computer means for storing said predetermined position of said feed arm and for calculating continuously horizontal and vertical angles for said feed arm to maintain parallelism with said predetermined position based on the changes in said horizontal, vertical and rotational boom angles as said boom moves; and
means for continuously moving said feed arm to said calculated vertical and horizontal angles for said feed arm to maintain parallelism with said predetermined position.
4. An apparatus set forth in claim 3 wherein said computer means is capable of storing a plurality of predetermined positions and capable of directing said means for moving said boom to said predetermined positions.
5. A method for keeping a boom feed arm of the type capable of moving in a horizontal and vertical direction about a pivot point on the end of said boom, parallel to a predetermined position throughout vertical, horizontal and rotational movement of said boom about a pivot point, said method of comprising the steps of:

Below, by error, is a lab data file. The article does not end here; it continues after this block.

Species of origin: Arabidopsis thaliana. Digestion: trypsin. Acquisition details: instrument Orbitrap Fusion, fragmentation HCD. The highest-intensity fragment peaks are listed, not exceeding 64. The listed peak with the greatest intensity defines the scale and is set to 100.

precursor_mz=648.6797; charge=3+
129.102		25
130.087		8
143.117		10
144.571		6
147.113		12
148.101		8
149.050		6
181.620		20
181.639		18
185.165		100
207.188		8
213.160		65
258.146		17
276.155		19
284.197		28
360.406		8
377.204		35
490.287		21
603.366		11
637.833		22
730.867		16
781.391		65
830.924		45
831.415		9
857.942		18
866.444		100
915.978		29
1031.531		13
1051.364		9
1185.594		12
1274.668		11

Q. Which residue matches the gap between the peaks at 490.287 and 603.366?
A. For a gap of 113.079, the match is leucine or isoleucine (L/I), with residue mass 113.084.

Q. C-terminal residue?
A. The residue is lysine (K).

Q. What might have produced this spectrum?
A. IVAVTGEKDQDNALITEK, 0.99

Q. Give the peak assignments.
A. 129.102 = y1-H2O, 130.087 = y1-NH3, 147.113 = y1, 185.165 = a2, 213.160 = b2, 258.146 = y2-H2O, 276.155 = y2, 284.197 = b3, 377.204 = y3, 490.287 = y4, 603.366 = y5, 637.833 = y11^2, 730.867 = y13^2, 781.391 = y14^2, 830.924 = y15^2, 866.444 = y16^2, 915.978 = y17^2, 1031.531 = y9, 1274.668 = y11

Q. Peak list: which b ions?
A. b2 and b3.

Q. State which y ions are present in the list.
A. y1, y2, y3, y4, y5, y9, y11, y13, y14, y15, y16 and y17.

sensing and recording the actual angle of said boom with respect to a reference angle in the horizontal, vertical and rotational direction;
sensing and recording the actual angle of said boom with respect to a reference angle in the horizontal, vertical and rotational direction;
inputting the vertical and horizontal angles of said predetermined position of said feed arm;
moving said boom to a second position;
calculating continuously with the use of a computer means horizontal and vertical angles for said feed to maintain parallelism with said predetermined position based on the changes in said horizontal, vertical and rotational angles of said boom; and
continuously moving said feed arm to said calculated angles for said feed arm to maintain parallelism with said predetermined position.
6. A method for controlling orientation of an articulated boom of the type having a first portion and a second portion, said first portion capable of moving in a horizontal and vertical direction and capable of rotating about a longitudinal axis thereof;
said second portion of said boom pivotally mounted on said first portion and capable of moving in a vertical and horizontal direction with respect to said first portion, said method comprising the steps of:
sensing and storing in a computer means the actual angles of said first portion with respect to a reference angle in the horizontal, vertical and rotational directions;
sensing and storing in a computer means the actual angle of said second portion with respect to a reference angle in both the horizontal and vertical directions;